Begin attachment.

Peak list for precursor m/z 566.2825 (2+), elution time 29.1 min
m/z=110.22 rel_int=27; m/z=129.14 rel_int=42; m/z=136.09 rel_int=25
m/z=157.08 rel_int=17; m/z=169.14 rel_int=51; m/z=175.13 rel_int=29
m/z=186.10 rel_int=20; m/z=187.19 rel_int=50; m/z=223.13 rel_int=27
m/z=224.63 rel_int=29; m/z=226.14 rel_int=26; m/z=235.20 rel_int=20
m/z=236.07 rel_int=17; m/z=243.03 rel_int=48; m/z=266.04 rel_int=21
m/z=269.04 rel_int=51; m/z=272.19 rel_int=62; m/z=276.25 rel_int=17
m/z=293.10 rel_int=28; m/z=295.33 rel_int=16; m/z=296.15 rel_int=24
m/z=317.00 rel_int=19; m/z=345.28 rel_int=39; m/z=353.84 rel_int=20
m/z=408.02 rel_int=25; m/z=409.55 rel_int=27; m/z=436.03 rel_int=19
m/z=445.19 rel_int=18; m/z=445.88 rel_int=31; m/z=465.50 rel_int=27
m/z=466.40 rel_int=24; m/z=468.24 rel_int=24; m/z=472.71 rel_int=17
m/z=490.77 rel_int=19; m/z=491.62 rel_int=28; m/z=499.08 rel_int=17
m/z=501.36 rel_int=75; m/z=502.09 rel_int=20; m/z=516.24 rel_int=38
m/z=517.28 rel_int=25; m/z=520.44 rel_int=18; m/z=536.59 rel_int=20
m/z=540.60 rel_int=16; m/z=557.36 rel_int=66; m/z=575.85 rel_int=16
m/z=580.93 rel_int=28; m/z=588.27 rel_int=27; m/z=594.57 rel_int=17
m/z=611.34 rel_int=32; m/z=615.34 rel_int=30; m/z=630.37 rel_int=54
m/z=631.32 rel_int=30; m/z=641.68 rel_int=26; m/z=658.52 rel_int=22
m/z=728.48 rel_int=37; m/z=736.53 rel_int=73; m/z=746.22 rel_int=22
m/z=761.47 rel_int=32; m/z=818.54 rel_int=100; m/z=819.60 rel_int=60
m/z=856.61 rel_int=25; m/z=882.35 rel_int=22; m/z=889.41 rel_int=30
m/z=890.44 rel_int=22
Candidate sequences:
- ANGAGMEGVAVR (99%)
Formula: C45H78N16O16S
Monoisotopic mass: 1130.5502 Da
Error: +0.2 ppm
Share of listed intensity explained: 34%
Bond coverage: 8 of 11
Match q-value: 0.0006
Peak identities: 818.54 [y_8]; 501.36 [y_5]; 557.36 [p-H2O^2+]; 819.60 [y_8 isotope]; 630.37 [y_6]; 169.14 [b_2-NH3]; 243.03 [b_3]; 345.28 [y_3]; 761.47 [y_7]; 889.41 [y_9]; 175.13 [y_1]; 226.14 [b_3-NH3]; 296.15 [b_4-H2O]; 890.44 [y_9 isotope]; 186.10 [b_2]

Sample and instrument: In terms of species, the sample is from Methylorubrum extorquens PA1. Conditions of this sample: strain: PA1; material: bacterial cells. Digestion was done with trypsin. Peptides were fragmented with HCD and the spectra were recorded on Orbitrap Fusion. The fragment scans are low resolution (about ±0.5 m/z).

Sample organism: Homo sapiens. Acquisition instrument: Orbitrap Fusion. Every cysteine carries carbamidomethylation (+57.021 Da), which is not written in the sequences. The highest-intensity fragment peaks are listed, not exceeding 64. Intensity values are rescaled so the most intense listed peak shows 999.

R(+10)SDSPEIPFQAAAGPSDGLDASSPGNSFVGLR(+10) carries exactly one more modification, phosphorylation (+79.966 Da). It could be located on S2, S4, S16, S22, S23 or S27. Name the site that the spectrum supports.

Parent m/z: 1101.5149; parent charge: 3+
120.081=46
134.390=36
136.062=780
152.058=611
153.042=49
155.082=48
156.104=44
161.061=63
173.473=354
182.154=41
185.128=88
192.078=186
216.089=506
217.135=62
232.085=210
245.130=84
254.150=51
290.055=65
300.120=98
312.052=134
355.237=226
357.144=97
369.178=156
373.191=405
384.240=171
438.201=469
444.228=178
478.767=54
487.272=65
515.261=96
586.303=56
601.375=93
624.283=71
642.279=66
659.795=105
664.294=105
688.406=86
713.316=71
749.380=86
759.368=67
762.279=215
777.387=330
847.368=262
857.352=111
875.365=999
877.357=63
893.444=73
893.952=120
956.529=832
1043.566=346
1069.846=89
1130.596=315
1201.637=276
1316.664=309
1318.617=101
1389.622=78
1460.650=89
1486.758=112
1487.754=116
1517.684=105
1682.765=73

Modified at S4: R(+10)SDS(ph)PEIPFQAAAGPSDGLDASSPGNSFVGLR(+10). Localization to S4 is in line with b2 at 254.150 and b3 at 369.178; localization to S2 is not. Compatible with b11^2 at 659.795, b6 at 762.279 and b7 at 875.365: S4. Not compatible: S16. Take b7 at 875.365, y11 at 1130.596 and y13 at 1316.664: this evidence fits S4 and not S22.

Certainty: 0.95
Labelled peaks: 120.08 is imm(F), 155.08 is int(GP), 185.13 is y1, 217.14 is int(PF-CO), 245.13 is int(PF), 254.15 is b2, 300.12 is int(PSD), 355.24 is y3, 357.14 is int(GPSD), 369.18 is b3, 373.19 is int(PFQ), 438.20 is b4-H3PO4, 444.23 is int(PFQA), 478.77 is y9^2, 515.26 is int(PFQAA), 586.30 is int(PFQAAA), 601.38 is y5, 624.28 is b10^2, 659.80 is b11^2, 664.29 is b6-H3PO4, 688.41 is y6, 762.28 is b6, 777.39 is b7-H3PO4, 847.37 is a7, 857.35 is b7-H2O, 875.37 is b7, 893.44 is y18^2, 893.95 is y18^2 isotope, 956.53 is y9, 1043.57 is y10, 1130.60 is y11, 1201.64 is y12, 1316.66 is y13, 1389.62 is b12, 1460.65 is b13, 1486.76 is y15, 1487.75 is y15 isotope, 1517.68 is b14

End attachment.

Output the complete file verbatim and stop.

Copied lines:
Peak list for precursor m/z 566.2825 (2+), elution time 29.1 min
m/z=110.22 rel_int=27; m/z=129.14 rel_int=42; m/z=136.09 rel_int=25
m/z=157.08 rel_int=17; m/z=169.14 rel_int=51; m/z=175.13 rel_int=29
m/z=186.10 rel_int=20; m/z=187.19 rel_int=50; m/z=223.13 rel_int=27
m/z=224.63 rel_int=29; m/z=226.14 rel_int=26; m/z=235.20 rel_int=20
m/z=236.07 rel_int=17; m/z=243.03 rel_int=48; m/z=266.04 rel_int=21
m/z=269.04 rel_int=51; m/z=272.19 rel_int=62; m/z=276.25 rel_int=17
m/z=293.10 rel_int=28; m/z=295.33 rel_int=16; m/z=296.15 rel_int=24
m/z=317.00 rel_int=19; m/z=345.28 rel_int=39; m/z=353.84 rel_int=20
m/z=408.02 rel_int=25; m/z=409.55 rel_int=27; m/z=436.03 rel_int=19
m/z=445.19 rel_int=18; m/z=445.88 rel_int=31; m/z=465.50 rel_int=27
m/z=466.40 rel_int=24; m/z=468.24 rel_int=24; m/z=472.71 rel_int=17
m/z=490.77 rel_int=19; m/z=491.62 rel_int=28; m/z=499.08 rel_int=17
m/z=501.36 rel_int=75; m/z=502.09 rel_int=20; m/z=516.24 rel_int=38
m/z=517.28 rel_int=25; m/z=520.44 rel_int=18; m/z=536.59 rel_int=20
m/z=540.60 rel_int=16; m/z=557.36 rel_int=66; m/z=575.85 rel_int=16
m/z=580.93 rel_int=28; m/z=588.27 rel_int=27; m/z=594.57 rel_int=17
m/z=611.34 rel_int=32; m/z=615.34 rel_int=30; m/z=630.37 rel_int=54
m/z=631.32 rel_int=30; m/z=641.68 rel_int=26; m/z=658.52 rel_int=22
m/z=728.48 rel_int=37; m/z=736.53 rel_int=73; m/z=746.22 rel_int=22
m/z=761.47 rel_int=32; m/z=818.54 rel_int=100; m/z=819.60 rel_int=60
m/z=856.61 rel_int=25; m/z=882.35 rel_int=22; m/z=889.41 rel_int=30
m/z=890.44 rel_int=22
Candidate sequences:
- ANGAGMEGVAVR (99%)
Formula: C45H78N16O16S
Monoisotopic mass: 1130.5502 Da
Error: +0.2 ppm
Share of listed intensity explained: 34%
Bond coverage: 8 of 11
Match q-value: 0.0006
Peak identities: 818.54 [y_8]; 501.36 [y_5]; 557.36 [p-H2O^2+]; 819.60 [y_8 isotope]; 630.37 [y_6]; 169.14 [b_2-NH3]; 243.03 [b_3]; 345.28 [y_3]; 761.47 [y_7]; 889.41 [y_9]; 175.13 [y_1]; 226.14 [b_3-NH3]; 296.15 [b_4-H2O]; 890.44 [y_9 isotope]; 186.10 [b_2]

Sample and instrument: In terms of species, the sample is from Methylorubrum extorquens PA1. Conditions of this sample: strain: PA1; material: bacterial cells. Digestion was done with trypsin. Peptides were fragmented with HCD and the spectra were recorded on Orbitrap Fusion. The fragment scans are low resolution (about ±0.5 m/z).

Sample organism: Homo sapiens. Acquisition instrument: Orbitrap Fusion. Every cysteine carries carbamidomethylation (+57.021 Da), which is not written in the sequences. The highest-intensity fragment peaks are listed, not exceeding 64. Intensity values are rescaled so the most intense listed peak shows 999.

R(+10)SDSPEIPFQAAAGPSDGLDASSPGNSFVGLR(+10) carries exactly one more modification, phosphorylation (+79.966 Da). It could be located on S2, S4, S16, S22, S23 or S27. Name the site that the spectrum supports.

Parent m/z: 1101.5149; parent charge: 3+
120.081=46
134.390=36
136.062=780
152.058=611
153.042=49
155.082=48
156.104=44
161.061=63
173.473=354
182.154=41
185.128=88
192.078=186
216.089=506
217.135=62
232.085=210
245.130=84
254.150=51
290.055=65
300.120=98
312.052=134
355.237=226
357.144=97
369.178=156
373.191=405
384.240=171
438.201=469
444.228=178
478.767=54
487.272=65
515.261=96
586.303=56
601.375=93
624.283=71
642.279=66
659.795=105
664.294=105
688.406=86
713.316=71
749.380=86
759.368=67
762.279=215
777.387=330
847.368=262
857.352=111
875.365=999
877.357=63
893.444=73
893.952=120
956.529=832
1043.566=346
1069.846=89
1130.596=315
1201.637=276
1316.664=309
1318.617=101
1389.622=78
1460.650=89
1486.758=112
1487.754=116
1517.684=105
1682.765=73

Modified at S4: R(+10)SDS(ph)PEIPFQAAAGPSDGLDASSPGNSFVGLR(+10). Localization to S4 is in line with b2 at 254.150 and b3 at 369.178; localization to S2 is not. Compatible with b11^2 at 659.795, b6 at 762.279 and b7 at 875.365: S4. Not compatible: S16. Take b7 at 875.365, y11 at 1130.596 and y13 at 1316.664: this evidence fits S4 and not S22.

Certainty: 0.95
Labelled peaks: 120.08 is imm(F), 155.08 is int(GP), 185.13 is y1, 217.14 is int(PF-CO), 245.13 is int(PF), 254.15 is b2, 300.12 is int(PSD), 355.24 is y3, 357.14 is int(GPSD), 369.18 is b3, 373.19 is int(PFQ), 438.20 is b4-H3PO4, 444.23 is int(PFQA), 478.77 is y9^2, 515.26 is int(PFQAA), 586.30 is int(PFQAAA), 601.38 is y5, 624.28 is b10^2, 659.80 is b11^2, 664.29 is b6-H3PO4, 688.41 is y6, 762.28 is b6, 777.39 is b7-H3PO4, 847.37 is a7, 857.35 is b7-H2O, 875.37 is b7, 893.44 is y18^2, 893.95 is y18^2 isotope, 956.53 is y9, 1043.57 is y10, 1130.60 is y11, 1201.64 is y12, 1316.66 is y13, 1389.62 is b12, 1460.65 is b13, 1486.76 is y15, 1487.75 is y15 isotope, 1517.68 is b14